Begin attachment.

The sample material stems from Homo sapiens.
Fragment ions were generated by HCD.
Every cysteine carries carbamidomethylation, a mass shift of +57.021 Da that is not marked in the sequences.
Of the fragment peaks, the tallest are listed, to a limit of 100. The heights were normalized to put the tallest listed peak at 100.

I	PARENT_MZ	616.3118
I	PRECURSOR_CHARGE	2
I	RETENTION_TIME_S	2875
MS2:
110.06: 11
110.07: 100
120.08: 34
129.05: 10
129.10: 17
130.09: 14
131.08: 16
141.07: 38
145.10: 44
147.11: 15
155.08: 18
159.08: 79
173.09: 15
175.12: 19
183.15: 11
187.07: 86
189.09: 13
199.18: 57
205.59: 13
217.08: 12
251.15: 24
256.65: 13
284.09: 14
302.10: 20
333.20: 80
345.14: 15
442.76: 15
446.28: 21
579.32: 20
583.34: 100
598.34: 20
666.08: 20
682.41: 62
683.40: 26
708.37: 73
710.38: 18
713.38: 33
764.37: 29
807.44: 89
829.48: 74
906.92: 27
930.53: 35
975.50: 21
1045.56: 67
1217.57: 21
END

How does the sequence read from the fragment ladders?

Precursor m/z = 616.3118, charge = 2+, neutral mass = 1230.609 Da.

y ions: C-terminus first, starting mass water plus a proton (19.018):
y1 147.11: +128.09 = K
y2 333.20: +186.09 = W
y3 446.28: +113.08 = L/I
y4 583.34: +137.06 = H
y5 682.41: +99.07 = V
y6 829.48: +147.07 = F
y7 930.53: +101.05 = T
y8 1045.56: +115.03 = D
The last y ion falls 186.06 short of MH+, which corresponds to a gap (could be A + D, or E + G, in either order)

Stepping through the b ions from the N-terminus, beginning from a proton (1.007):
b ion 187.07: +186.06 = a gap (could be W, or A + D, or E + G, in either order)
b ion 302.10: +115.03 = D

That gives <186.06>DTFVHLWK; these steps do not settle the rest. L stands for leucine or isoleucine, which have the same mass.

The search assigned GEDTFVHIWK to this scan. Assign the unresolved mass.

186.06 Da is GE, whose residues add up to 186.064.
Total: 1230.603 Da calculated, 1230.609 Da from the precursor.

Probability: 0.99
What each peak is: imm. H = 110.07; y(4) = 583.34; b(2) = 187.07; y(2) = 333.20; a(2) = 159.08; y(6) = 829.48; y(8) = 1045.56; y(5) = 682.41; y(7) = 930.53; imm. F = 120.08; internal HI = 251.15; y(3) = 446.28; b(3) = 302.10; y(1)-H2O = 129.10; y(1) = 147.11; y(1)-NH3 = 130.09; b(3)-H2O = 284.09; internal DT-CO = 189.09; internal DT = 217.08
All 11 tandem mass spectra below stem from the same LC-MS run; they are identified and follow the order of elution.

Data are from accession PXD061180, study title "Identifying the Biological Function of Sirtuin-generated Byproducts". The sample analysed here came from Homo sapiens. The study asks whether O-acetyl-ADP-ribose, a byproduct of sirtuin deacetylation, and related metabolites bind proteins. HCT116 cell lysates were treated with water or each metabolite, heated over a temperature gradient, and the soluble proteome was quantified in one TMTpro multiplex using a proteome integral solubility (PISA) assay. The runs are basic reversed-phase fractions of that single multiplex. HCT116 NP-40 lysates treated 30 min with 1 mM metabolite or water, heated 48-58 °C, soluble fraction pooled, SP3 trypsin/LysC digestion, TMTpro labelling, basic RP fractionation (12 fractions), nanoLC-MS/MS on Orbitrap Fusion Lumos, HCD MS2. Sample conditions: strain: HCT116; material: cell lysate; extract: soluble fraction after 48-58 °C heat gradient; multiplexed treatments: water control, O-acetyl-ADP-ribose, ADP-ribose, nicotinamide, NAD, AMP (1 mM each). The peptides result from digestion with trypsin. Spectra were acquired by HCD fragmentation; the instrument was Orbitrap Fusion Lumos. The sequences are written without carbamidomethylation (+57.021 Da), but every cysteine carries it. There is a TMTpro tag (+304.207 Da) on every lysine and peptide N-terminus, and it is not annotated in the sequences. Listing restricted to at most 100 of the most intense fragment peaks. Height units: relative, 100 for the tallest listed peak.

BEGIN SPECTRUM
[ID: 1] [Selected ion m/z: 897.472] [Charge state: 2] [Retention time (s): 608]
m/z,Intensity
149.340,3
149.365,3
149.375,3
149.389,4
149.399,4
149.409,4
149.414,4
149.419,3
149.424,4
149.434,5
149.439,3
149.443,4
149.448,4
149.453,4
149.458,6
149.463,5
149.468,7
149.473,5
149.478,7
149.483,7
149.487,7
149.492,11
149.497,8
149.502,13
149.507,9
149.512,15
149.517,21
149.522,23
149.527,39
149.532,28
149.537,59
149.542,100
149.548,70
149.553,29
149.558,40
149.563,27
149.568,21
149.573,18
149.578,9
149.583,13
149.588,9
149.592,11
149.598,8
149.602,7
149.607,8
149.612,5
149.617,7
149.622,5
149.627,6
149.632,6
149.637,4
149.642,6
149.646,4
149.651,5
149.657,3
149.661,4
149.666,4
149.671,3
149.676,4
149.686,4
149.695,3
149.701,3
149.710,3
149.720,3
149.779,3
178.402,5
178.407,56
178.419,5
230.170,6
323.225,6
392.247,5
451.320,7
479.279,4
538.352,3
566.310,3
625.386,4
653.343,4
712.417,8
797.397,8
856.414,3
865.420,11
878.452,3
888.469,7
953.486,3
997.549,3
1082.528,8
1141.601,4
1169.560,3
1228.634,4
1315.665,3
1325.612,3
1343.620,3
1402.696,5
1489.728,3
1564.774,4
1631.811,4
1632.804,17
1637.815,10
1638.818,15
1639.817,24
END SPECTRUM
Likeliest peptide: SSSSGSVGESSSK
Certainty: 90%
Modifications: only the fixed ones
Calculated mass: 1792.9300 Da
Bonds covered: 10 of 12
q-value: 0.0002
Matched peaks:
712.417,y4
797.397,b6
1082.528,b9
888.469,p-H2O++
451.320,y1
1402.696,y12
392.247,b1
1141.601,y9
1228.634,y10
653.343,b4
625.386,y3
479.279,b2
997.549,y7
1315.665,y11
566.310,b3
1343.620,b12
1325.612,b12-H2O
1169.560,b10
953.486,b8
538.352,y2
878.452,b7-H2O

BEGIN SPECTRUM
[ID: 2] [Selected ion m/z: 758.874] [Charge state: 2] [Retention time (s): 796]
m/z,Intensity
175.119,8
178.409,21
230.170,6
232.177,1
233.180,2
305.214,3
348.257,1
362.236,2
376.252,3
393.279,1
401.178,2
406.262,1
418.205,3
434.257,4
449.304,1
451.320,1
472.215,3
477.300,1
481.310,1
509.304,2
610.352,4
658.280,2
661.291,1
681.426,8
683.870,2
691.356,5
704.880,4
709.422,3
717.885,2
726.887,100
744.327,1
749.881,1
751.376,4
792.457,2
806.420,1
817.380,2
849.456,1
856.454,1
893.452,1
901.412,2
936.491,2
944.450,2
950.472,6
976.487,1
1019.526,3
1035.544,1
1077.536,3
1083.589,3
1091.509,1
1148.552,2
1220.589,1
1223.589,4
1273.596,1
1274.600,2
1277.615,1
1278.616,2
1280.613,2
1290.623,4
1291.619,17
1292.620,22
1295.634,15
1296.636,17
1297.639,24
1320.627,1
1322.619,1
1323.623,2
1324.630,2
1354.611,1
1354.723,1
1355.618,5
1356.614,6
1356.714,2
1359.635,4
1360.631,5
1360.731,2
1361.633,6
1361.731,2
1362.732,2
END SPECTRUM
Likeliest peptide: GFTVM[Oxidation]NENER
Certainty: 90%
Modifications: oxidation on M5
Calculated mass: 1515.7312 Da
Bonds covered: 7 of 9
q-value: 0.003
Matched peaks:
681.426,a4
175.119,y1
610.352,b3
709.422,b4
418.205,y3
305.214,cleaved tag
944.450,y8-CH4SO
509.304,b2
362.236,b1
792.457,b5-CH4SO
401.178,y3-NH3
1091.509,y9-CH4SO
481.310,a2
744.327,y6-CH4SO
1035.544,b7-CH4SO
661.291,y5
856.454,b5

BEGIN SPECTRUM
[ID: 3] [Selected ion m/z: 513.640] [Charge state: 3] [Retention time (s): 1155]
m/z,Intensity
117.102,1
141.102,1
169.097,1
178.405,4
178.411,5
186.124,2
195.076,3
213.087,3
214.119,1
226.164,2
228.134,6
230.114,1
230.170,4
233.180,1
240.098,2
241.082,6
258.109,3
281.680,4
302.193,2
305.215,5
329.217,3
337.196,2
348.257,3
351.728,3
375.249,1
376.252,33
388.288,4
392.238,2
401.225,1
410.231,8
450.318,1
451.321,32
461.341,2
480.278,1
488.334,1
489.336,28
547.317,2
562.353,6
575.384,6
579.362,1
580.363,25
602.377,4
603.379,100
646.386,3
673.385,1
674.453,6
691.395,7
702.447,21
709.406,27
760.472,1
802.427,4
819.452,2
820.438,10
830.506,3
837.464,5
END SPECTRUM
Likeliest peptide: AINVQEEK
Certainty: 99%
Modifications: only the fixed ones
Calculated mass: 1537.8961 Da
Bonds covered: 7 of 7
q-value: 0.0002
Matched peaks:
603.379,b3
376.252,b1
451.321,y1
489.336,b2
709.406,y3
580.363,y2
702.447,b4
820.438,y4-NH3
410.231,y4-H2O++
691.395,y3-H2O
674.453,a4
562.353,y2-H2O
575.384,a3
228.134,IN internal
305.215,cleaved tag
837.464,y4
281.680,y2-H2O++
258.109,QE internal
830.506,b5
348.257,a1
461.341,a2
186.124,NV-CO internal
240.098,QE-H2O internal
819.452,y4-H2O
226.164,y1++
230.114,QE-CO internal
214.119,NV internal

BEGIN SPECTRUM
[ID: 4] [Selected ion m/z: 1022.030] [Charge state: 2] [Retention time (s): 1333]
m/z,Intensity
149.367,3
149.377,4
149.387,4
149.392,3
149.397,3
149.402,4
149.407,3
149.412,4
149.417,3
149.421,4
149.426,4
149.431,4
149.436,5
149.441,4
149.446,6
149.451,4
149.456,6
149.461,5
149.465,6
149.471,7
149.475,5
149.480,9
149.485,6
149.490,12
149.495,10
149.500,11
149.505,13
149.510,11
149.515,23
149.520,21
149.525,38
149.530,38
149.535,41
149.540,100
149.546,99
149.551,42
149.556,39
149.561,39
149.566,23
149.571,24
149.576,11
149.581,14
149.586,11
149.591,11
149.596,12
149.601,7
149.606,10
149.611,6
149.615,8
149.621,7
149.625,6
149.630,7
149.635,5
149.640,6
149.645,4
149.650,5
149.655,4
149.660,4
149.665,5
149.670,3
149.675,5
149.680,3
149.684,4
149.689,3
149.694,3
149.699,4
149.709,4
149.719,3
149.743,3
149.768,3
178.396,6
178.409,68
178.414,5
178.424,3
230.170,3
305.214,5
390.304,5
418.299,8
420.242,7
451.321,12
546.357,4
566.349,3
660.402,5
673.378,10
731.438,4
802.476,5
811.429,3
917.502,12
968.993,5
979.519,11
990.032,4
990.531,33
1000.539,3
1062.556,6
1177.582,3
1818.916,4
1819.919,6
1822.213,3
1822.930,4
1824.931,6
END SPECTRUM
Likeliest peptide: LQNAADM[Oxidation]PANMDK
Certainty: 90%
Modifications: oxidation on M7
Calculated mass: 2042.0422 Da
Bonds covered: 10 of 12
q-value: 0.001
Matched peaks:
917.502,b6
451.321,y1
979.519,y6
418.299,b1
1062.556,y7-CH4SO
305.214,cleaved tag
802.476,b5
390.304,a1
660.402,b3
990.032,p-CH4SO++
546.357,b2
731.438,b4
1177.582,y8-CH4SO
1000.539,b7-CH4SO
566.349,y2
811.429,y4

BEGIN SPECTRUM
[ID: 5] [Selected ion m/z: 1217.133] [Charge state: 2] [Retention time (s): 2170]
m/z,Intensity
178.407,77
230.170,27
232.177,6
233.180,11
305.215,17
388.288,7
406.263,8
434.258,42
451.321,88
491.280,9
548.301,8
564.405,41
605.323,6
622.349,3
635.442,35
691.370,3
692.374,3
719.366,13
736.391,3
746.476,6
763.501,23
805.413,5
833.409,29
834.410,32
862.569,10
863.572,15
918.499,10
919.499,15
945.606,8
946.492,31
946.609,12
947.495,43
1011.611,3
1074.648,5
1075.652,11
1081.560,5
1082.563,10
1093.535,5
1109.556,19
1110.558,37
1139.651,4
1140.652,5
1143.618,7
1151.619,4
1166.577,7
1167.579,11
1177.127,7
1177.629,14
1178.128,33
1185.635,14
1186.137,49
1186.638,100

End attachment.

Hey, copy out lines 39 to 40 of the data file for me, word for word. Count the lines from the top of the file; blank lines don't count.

598.34: 20
666.08: 20